Mr IRONS (Swan) (14:19): My question is to the Minister for Foreign Affairs. Will the minister update the House on the increasing number of children and teenagers being drawn into the crimes of the Daesh death cult?

Ms JULIE BISHOP (Curtin—Minister for Foreign Affairs) (14:19): I thank the member for Swan for his question and I acknowledge his concern about this matter. The Government is committed to protecting vulnerable young Australians from the clutches of violent extremists such as Daesh. The number of Australians involved in or supporting Daesh continues to grow. Worryingly, the demographic is getting younger. Australian children as young as eight are being caught up in Daesh's poisonous web. Minors from around the world are being drawn to the Syria-Iraq conflict, cynically exploited by Daesh as cannon fodder, as suicide bombers, as sex slaves.

Australians have been appalled by an Australian child holding up a severed head of a Syrian soldier, 14-year-old Australian girls being married off to terrorist fighters and the tragic cases of Australian suicide bombers, young teenagers Adam Dahman and Jake Bilardi. The exploitation of children in war is an affront to humanity. Child soldiers have been exploited and abused in conflicts in Sierra Leone and Uganda. Boko Haram, another violent terrorist organisation, is using young girls as suicide bombers in Nigeria. But the nature and scale with which Daesh is exploiting the young and vulnerable is unprecedented. Just last week, Daesh posted photos of Indonesian children 10 years and younger reportedly being trained to use assault weapons in Daesh controlled territory. It is hard not to be pessimistic about their fate.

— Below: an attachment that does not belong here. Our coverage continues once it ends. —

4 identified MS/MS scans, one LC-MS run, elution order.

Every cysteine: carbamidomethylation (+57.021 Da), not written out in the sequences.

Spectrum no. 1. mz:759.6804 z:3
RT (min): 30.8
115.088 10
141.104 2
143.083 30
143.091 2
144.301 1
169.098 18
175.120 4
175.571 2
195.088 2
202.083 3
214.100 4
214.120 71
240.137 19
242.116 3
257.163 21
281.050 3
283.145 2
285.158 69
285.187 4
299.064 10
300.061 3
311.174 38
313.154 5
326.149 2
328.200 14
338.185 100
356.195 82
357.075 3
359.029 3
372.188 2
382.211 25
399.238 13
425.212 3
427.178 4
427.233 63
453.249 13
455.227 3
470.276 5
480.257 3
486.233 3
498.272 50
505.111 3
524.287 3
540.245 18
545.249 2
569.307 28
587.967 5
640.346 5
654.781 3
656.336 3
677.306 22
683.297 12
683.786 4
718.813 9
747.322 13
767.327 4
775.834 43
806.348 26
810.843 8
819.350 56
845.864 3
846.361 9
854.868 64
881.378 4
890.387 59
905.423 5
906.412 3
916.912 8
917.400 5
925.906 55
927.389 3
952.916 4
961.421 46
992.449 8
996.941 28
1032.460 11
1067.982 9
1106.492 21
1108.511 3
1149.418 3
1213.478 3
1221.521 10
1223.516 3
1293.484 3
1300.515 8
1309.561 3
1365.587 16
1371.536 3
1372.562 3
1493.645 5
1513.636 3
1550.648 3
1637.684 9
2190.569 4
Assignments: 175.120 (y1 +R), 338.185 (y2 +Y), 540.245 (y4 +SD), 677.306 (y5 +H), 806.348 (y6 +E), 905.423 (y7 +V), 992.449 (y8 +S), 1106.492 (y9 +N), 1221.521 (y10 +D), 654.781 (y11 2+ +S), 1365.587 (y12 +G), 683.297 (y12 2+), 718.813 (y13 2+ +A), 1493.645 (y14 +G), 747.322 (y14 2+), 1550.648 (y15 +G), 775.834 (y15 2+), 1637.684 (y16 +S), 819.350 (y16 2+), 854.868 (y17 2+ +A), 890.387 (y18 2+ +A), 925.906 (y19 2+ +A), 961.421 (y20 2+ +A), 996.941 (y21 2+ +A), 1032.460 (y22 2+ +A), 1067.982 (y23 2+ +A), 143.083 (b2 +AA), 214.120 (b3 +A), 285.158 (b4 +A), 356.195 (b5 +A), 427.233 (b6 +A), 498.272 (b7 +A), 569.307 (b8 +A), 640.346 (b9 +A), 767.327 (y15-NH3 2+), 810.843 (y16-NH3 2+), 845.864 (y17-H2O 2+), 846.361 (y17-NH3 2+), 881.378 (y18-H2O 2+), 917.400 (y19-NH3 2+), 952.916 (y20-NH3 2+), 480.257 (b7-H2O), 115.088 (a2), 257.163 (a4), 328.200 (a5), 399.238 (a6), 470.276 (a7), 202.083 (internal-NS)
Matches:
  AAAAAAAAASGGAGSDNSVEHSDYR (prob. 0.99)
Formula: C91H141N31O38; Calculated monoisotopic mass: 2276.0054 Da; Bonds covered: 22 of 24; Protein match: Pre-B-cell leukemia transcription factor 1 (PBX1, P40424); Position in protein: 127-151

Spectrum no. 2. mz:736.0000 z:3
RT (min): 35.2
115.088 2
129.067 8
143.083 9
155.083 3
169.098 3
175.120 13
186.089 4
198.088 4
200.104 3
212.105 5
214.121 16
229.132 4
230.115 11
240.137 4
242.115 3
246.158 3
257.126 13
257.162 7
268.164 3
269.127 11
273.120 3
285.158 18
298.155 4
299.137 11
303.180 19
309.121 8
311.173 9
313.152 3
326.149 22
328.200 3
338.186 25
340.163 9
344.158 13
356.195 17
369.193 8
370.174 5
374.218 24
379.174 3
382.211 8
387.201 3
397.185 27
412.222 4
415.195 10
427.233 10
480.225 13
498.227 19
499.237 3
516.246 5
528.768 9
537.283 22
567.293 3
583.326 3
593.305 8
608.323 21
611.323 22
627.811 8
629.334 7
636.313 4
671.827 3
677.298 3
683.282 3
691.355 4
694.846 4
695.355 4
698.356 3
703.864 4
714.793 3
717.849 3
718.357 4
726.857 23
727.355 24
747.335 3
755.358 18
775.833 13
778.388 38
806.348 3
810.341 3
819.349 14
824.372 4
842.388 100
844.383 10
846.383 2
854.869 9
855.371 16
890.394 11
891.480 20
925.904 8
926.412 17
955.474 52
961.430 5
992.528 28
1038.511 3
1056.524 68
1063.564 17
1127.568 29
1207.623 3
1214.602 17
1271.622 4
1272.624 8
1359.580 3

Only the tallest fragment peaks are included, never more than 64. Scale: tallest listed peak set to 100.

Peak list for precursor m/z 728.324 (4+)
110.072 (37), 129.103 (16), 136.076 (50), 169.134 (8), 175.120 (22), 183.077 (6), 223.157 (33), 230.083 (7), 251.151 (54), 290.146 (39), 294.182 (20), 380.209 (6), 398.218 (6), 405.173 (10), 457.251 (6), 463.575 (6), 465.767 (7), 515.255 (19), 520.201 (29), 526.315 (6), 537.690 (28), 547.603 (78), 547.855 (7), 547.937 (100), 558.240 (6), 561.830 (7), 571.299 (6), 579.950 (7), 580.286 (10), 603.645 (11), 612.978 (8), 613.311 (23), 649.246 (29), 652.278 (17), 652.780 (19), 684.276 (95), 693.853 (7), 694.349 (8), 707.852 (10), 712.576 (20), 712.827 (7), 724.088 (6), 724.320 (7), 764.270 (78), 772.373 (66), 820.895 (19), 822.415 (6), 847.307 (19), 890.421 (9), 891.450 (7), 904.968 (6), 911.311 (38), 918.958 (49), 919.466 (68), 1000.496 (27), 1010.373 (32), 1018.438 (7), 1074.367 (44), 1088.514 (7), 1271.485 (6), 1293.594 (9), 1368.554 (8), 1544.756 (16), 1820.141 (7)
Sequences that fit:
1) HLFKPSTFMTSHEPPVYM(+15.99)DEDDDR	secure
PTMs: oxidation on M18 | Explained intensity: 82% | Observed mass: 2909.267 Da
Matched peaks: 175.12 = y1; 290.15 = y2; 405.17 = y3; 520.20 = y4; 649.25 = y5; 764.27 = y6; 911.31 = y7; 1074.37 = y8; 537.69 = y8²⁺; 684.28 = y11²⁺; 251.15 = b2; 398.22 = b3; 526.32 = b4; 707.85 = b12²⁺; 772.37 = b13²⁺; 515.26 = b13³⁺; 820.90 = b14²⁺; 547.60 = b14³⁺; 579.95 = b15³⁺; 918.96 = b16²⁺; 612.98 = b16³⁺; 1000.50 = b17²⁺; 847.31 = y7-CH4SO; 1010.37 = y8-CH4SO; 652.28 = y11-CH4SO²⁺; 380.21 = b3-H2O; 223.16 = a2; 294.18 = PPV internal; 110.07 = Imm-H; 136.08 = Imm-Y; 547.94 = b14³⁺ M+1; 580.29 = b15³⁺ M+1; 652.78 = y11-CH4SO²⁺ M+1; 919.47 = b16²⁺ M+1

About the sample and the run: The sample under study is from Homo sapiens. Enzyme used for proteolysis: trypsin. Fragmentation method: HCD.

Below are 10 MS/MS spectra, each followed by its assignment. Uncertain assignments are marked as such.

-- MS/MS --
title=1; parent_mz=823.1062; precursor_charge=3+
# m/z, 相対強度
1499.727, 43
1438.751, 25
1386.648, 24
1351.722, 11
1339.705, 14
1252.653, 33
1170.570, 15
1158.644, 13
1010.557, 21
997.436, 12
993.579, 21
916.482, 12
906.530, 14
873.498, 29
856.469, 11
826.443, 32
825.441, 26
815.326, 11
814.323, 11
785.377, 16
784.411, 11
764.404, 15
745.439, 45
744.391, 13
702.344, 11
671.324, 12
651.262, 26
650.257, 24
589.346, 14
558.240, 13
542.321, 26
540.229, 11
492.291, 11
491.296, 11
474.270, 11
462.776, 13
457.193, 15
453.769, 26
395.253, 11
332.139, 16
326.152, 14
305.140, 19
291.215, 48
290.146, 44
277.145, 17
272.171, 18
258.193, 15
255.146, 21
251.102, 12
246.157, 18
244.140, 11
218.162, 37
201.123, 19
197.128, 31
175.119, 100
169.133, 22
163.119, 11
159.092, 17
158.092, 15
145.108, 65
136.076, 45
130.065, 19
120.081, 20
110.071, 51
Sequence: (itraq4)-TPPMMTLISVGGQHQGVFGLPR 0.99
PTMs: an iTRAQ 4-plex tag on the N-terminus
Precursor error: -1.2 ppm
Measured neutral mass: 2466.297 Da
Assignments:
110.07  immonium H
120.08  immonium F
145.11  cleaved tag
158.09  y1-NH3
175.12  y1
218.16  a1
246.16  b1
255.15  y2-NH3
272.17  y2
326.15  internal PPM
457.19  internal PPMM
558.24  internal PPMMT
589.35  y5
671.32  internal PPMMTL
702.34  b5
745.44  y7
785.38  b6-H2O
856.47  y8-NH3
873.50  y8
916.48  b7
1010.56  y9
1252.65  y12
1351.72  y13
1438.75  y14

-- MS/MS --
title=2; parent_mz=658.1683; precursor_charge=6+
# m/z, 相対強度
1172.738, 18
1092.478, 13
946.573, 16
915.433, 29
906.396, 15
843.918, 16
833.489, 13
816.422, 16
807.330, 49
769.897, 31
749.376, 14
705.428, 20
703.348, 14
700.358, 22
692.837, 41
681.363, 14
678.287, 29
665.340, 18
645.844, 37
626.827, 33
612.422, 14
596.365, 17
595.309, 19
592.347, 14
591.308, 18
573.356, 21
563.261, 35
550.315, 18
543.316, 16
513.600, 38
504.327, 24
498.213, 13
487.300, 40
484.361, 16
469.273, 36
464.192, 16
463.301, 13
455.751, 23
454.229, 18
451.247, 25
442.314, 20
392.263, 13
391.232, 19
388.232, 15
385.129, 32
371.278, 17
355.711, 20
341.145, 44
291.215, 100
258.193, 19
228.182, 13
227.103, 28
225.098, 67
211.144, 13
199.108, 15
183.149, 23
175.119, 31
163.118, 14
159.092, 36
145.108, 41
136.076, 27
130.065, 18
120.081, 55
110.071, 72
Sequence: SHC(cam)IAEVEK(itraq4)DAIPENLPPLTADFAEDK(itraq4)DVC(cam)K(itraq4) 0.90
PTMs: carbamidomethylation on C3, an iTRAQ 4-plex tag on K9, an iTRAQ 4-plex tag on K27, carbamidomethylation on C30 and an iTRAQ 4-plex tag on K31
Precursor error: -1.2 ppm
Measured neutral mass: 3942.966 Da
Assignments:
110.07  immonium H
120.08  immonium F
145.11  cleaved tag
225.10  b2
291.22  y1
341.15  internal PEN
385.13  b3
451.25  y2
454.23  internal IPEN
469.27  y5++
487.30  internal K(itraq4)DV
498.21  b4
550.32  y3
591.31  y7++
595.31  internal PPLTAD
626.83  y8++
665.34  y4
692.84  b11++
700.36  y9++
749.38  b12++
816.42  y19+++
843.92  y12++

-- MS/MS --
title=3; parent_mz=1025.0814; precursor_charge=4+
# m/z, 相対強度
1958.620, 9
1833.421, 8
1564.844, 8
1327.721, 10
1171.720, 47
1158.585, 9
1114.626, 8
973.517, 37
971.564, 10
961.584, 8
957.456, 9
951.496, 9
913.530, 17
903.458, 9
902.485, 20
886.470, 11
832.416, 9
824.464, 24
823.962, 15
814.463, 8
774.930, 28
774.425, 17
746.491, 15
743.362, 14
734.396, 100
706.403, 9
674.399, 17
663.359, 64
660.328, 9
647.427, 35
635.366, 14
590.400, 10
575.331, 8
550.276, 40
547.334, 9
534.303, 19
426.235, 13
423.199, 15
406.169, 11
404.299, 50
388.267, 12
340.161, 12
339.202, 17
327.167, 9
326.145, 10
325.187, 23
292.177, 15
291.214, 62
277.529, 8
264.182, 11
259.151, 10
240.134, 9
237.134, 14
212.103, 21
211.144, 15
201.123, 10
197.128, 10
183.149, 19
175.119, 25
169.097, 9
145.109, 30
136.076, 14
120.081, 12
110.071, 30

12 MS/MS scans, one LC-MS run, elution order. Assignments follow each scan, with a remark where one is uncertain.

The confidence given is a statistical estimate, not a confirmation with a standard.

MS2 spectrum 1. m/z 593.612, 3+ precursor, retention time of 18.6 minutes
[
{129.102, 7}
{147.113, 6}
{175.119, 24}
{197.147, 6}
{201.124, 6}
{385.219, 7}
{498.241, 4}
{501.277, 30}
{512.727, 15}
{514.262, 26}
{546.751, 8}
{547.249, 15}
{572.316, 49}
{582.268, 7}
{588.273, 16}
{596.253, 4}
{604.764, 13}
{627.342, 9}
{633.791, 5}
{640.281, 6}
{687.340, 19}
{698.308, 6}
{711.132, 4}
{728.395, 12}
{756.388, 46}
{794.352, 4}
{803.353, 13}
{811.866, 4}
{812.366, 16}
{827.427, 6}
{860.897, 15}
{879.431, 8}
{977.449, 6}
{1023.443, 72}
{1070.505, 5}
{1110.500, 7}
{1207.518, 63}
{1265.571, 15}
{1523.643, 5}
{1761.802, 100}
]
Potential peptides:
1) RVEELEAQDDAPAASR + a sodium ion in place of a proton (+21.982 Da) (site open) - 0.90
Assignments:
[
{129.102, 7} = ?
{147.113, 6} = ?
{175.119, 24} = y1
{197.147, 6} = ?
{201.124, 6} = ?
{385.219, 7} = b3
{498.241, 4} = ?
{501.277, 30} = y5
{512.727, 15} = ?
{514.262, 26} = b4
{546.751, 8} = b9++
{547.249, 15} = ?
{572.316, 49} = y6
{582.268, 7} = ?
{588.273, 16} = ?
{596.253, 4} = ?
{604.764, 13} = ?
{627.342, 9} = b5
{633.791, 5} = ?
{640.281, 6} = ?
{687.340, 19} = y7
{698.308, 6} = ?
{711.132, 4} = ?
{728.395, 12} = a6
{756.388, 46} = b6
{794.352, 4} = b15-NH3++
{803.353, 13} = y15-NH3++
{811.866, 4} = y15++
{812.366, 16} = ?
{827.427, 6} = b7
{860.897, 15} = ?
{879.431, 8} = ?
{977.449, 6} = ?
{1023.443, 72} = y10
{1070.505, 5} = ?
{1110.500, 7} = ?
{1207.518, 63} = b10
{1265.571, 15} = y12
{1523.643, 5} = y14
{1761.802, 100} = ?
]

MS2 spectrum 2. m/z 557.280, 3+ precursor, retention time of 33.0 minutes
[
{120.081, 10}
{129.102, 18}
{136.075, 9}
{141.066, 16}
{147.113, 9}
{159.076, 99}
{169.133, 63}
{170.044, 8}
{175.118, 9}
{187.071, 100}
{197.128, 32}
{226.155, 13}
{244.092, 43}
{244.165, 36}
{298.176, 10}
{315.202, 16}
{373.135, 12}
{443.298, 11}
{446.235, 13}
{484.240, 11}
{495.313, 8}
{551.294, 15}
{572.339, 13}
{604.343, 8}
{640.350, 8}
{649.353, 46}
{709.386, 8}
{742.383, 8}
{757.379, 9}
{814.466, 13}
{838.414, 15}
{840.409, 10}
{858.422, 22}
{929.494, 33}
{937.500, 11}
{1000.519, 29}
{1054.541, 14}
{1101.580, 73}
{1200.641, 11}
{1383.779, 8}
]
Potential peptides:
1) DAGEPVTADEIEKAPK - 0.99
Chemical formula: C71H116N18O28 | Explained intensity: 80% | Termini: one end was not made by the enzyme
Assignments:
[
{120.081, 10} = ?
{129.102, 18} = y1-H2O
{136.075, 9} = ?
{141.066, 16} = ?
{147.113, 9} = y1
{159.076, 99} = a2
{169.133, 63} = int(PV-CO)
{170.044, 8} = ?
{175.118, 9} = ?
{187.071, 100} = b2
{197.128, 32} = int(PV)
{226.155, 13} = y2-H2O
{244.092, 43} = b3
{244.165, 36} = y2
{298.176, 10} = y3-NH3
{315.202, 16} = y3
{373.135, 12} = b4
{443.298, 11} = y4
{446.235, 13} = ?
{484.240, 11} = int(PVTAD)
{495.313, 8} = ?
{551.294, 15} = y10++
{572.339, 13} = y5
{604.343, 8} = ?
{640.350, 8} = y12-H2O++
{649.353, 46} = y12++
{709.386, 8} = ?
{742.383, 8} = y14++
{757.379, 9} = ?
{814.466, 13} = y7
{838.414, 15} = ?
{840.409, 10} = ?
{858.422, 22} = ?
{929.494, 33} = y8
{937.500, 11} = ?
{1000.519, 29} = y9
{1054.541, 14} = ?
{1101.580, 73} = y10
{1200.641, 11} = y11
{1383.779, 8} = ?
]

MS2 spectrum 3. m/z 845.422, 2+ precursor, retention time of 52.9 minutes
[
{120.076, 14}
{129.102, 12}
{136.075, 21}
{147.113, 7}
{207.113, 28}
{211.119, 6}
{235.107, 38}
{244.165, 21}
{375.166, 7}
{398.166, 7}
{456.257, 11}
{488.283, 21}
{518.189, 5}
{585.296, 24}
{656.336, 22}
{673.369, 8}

I am aware that a number of Australian minors have been taken by their parents to Syria and Iraq to take part in the conflict. Others have attempted to leave without the knowledge of their families. Thankfully, we have stopped many of them leaving, with our newly strengthened border control regulations and laws. Yet others are supporting Daesh from home, with funding and with other forms of support. Daesh propaganda is reaching into our households promoting a false sense of meaning and belonging, but in reality they are just drawing vulnerable minors into violence and brutality and death. It must be stopped.

That is why the Australian Government is working with community leaders to put in place a comprehensive package of intervention strategies. It is why more than $21 million is committed to counter the lies that terrorists spread online and to extend mainstream community voices to those who most need to hear them. It is why we are working with partner countries to share intelligence and experiences on combating extremist propaganda. This Government is committed to preventing the exploitation of children and teenagers by violent extremists and to keeping our people safe.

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